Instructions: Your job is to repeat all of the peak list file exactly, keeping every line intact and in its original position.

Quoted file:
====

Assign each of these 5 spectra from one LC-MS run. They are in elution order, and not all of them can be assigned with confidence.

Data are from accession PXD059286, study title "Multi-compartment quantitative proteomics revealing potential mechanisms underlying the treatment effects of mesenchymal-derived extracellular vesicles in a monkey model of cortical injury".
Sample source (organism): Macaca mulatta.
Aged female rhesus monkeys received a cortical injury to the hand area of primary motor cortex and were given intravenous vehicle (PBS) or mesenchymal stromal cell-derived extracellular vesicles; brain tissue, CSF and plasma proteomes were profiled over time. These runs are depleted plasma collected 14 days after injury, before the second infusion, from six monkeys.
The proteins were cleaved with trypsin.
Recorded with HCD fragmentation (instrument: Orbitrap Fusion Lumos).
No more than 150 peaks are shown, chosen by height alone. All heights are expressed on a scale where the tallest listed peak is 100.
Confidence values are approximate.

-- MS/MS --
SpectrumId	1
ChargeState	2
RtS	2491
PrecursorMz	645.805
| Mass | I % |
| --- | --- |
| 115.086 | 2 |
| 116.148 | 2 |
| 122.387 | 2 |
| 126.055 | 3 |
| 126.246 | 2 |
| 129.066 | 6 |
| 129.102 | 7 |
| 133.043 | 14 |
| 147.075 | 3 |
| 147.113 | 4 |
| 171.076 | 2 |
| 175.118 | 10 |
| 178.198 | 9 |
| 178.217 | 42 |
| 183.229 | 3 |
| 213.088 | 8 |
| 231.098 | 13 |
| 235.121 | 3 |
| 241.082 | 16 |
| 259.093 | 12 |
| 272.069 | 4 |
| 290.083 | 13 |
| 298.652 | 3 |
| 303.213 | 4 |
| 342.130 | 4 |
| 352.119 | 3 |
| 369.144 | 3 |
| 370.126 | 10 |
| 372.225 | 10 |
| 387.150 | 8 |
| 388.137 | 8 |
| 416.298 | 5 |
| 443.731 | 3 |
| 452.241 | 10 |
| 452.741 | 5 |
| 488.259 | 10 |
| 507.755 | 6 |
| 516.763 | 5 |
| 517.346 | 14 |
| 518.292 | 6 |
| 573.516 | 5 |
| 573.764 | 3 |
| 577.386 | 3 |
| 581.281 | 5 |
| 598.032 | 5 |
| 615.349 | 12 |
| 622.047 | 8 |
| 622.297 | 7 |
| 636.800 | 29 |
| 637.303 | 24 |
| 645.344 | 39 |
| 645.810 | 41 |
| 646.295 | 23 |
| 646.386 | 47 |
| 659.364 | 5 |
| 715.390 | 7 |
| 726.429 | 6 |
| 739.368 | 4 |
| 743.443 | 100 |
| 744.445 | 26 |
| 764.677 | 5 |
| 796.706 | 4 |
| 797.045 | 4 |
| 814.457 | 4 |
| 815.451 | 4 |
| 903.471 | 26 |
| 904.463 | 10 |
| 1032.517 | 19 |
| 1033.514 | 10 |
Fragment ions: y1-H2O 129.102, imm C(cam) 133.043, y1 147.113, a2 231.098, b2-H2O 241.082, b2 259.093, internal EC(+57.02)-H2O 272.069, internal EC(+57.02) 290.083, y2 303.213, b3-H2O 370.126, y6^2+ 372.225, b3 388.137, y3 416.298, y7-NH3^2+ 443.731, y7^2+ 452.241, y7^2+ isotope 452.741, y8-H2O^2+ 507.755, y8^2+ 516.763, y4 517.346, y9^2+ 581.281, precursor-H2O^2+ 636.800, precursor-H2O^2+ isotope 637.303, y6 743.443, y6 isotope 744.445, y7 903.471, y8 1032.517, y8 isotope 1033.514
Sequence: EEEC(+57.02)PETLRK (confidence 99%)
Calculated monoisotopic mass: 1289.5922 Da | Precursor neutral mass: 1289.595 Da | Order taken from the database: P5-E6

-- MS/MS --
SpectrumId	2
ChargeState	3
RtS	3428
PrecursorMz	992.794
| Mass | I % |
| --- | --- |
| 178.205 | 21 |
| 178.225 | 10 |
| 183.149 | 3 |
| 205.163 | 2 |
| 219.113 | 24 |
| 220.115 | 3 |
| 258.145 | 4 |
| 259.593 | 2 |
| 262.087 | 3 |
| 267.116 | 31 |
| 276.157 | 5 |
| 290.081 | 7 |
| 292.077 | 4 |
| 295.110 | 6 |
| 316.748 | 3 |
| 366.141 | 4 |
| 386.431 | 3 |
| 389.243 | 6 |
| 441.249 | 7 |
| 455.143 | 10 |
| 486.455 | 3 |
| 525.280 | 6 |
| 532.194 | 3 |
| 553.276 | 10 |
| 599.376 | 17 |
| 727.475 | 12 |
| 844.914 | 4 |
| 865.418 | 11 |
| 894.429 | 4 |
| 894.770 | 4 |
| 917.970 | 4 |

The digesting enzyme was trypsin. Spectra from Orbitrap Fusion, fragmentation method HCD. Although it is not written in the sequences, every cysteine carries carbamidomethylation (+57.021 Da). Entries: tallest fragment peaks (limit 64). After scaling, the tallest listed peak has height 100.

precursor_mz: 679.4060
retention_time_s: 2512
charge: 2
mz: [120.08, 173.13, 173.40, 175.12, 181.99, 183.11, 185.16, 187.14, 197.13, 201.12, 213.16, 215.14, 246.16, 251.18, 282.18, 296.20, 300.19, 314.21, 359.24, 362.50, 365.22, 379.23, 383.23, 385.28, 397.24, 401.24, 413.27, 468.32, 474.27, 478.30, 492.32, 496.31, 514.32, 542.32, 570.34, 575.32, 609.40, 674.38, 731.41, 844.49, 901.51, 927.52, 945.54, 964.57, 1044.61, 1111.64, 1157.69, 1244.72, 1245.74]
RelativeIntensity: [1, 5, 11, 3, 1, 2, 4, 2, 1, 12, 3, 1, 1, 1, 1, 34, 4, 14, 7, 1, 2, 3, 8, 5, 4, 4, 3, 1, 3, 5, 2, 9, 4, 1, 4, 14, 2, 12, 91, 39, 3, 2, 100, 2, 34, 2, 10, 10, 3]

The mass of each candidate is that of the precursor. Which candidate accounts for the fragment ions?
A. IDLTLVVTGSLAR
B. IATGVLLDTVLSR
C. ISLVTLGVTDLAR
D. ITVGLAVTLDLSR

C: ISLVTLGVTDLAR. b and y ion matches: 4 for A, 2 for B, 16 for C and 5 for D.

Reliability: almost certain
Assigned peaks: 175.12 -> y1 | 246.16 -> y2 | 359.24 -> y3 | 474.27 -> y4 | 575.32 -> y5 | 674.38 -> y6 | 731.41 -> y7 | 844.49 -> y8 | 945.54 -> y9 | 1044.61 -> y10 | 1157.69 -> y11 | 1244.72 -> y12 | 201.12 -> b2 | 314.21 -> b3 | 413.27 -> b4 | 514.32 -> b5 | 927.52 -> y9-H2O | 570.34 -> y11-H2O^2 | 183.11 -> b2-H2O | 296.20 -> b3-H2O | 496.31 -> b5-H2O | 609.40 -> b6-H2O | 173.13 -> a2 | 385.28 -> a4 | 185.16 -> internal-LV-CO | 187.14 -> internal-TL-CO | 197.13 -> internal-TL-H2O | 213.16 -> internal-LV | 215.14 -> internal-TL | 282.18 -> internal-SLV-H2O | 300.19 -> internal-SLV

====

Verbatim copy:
Assign each of these 5 spectra from one LC-MS run. They are in elution order, and not all of them can be assigned with confidence.

Data are from accession PXD059286, study title "Multi-compartment quantitative proteomics revealing potential mechanisms underlying the treatment effects of mesenchymal-derived extracellular vesicles in a monkey model of cortical injury".
Sample source (organism): Macaca mulatta.
Aged female rhesus monkeys received a cortical injury to the hand area of primary motor cortex and were given intravenous vehicle (PBS) or mesenchymal stromal cell-derived extracellular vesicles; brain tissue, CSF and plasma proteomes were profiled over time. These runs are depleted plasma collected 14 days after injury, before the second infusion, from six monkeys.
The proteins were cleaved with trypsin.
Recorded with HCD fragmentation (instrument: Orbitrap Fusion Lumos).
No more than 150 peaks are shown, chosen by height alone. All heights are expressed on a scale where the tallest listed peak is 100.
Confidence values are approximate.

-- MS/MS --
SpectrumId	1
ChargeState	2
RtS	2491
PrecursorMz	645.805
| Mass | I % |
| --- | --- |
| 115.086 | 2 |
| 116.148 | 2 |
| 122.387 | 2 |
| 126.055 | 3 |
| 126.246 | 2 |
| 129.066 | 6 |
| 129.102 | 7 |
| 133.043 | 14 |
| 147.075 | 3 |
| 147.113 | 4 |
| 171.076 | 2 |
| 175.118 | 10 |
| 178.198 | 9 |
| 178.217 | 42 |
| 183.229 | 3 |
| 213.088 | 8 |
| 231.098 | 13 |
| 235.121 | 3 |
| 241.082 | 16 |
| 259.093 | 12 |
| 272.069 | 4 |
| 290.083 | 13 |
| 298.652 | 3 |
| 303.213 | 4 |
| 342.130 | 4 |
| 352.119 | 3 |
| 369.144 | 3 |
| 370.126 | 10 |
| 372.225 | 10 |
| 387.150 | 8 |
| 388.137 | 8 |
| 416.298 | 5 |
| 443.731 | 3 |
| 452.241 | 10 |
| 452.741 | 5 |
| 488.259 | 10 |
| 507.755 | 6 |
| 516.763 | 5 |
| 517.346 | 14 |
| 518.292 | 6 |
| 573.516 | 5 |
| 573.764 | 3 |
| 577.386 | 3 |
| 581.281 | 5 |
| 598.032 | 5 |
| 615.349 | 12 |
| 622.047 | 8 |
| 622.297 | 7 |
| 636.800 | 29 |
| 637.303 | 24 |
| 645.344 | 39 |
| 645.810 | 41 |
| 646.295 | 23 |
| 646.386 | 47 |
| 659.364 | 5 |
| 715.390 | 7 |
| 726.429 | 6 |
| 739.368 | 4 |
| 743.443 | 100 |
| 744.445 | 26 |
| 764.677 | 5 |
| 796.706 | 4 |
| 797.045 | 4 |
| 814.457 | 4 |
| 815.451 | 4 |
| 903.471 | 26 |
| 904.463 | 10 |
| 1032.517 | 19 |
| 1033.514 | 10 |
Fragment ions: y1-H2O 129.102, imm C(cam) 133.043, y1 147.113, a2 231.098, b2-H2O 241.082, b2 259.093, internal EC(+57.02)-H2O 272.069, internal EC(+57.02) 290.083, y2 303.213, b3-H2O 370.126, y6^2+ 372.225, b3 388.137, y3 416.298, y7-NH3^2+ 443.731, y7^2+ 452.241, y7^2+ isotope 452.741, y8-H2O^2+ 507.755, y8^2+ 516.763, y4 517.346, y9^2+ 581.281, precursor-H2O^2+ 636.800, precursor-H2O^2+ isotope 637.303, y6 743.443, y6 isotope 744.445, y7 903.471, y8 1032.517, y8 isotope 1033.514
Sequence: EEEC(+57.02)PETLRK (confidence 99%)
Calculated monoisotopic mass: 1289.5922 Da | Precursor neutral mass: 1289.595 Da | Order taken from the database: P5-E6

-- MS/MS --
SpectrumId	2
ChargeState	3
RtS	3428
PrecursorMz	992.794
| Mass | I % |
| --- | --- |
| 178.205 | 21 |
| 178.225 | 10 |
| 183.149 | 3 |
| 205.163 | 2 |
| 219.113 | 24 |
| 220.115 | 3 |
| 258.145 | 4 |
| 259.593 | 2 |
| 262.087 | 3 |
| 267.116 | 31 |
| 276.157 | 5 |
| 290.081 | 7 |
| 292.077 | 4 |
| 295.110 | 6 |
| 316.748 | 3 |
| 366.141 | 4 |
| 386.431 | 3 |
| 389.243 | 6 |
| 441.249 | 7 |
| 455.143 | 10 |
| 486.455 | 3 |
| 525.280 | 6 |
| 532.194 | 3 |
| 553.276 | 10 |
| 599.376 | 17 |
| 727.475 | 12 |
| 844.914 | 4 |
| 865.418 | 11 |
| 894.429 | 4 |
| 894.770 | 4 |
| 917.970 | 4 |

The digesting enzyme was trypsin. Spectra from Orbitrap Fusion, fragmentation method HCD. Although it is not written in the sequences, every cysteine carries carbamidomethylation (+57.021 Da). Entries: tallest fragment peaks (limit 64). After scaling, the tallest listed peak has height 100.

precursor_mz: 679.4060
retention_time_s: 2512
charge: 2
mz: [120.08, 173.13, 173.40, 175.12, 181.99, 183.11, 185.16, 187.14, 197.13, 201.12, 213.16, 215.14, 246.16, 251.18, 282.18, 296.20, 300.19, 314.21, 359.24, 362.50, 365.22, 379.23, 383.23, 385.28, 397.24, 401.24, 413.27, 468.32, 474.27, 478.30, 492.32, 496.31, 514.32, 542.32, 570.34, 575.32, 609.40, 674.38, 731.41, 844.49, 901.51, 927.52, 945.54, 964.57, 1044.61, 1111.64, 1157.69, 1244.72, 1245.74]
RelativeIntensity: [1, 5, 11, 3, 1, 2, 4, 2, 1, 12, 3, 1, 1, 1, 1, 34, 4, 14, 7, 1, 2, 3, 8, 5, 4, 4, 3, 1, 3, 5, 2, 9, 4, 1, 4, 14, 2, 12, 91, 39, 3, 2, 100, 2, 34, 2, 10, 10, 3]

The mass of each candidate is that of the precursor. Which candidate accounts for the fragment ions?
A. IDLTLVVTGSLAR
B. IATGVLLDTVLSR
C. ISLVTLGVTDLAR
D. ITVGLAVTLDLSR

C: ISLVTLGVTDLAR. b and y ion matches: 4 for A, 2 for B, 16 for C and 5 for D.

Reliability: almost certain
Assigned peaks: 175.12 -> y1 | 246.16 -> y2 | 359.24 -> y3 | 474.27 -> y4 | 575.32 -> y5 | 674.38 -> y6 | 731.41 -> y7 | 844.49 -> y8 | 945.54 -> y9 | 1044.61 -> y10 | 1157.69 -> y11 | 1244.72 -> y12 | 201.12 -> b2 | 314.21 -> b3 | 413.27 -> b4 | 514.32 -> b5 | 927.52 -> y9-H2O | 570.34 -> y11-H2O^2 | 183.11 -> b2-H2O | 296.20 -> b3-H2O | 496.31 -> b5-H2O | 609.40 -> b6-H2O | 173.13 -> a2 | 385.28 -> a4 | 185.16 -> internal-LV-CO | 187.14 -> internal-TL-CO | 197.13 -> internal-TL-H2O | 213.16 -> internal-LV | 215.14 -> internal-TL | 282.18 -> internal-SLV-H2O | 300.19 -> internal-SLV